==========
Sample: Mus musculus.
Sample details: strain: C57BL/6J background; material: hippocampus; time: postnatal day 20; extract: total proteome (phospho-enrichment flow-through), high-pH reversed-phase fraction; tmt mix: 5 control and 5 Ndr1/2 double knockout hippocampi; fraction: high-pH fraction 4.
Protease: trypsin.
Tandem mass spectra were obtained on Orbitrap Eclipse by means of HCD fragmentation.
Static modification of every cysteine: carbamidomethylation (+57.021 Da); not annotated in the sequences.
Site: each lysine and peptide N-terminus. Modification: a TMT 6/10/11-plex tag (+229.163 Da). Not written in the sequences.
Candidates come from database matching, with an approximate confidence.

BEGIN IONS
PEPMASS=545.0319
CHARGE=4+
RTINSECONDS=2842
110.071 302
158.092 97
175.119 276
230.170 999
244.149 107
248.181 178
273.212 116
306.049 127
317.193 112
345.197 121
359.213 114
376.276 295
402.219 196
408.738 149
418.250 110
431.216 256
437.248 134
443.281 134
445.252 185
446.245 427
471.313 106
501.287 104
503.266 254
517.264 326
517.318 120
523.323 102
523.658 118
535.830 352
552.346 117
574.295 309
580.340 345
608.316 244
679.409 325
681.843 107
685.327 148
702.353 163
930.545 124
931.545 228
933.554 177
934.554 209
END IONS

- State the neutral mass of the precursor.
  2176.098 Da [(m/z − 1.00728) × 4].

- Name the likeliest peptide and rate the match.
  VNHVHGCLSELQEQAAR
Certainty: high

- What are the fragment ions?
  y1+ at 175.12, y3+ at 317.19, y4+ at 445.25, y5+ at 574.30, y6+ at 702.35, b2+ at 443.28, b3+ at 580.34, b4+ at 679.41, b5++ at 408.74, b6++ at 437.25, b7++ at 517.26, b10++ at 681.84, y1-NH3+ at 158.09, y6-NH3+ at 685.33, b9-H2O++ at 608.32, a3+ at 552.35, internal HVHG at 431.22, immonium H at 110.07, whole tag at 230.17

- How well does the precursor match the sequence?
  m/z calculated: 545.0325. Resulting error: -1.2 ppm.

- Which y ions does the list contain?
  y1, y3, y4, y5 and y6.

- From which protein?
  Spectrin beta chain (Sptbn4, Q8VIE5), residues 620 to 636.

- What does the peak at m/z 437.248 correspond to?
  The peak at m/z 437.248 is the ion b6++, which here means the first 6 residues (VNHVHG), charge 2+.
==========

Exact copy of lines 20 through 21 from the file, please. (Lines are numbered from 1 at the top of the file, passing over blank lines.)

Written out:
317.193 112
345.197 121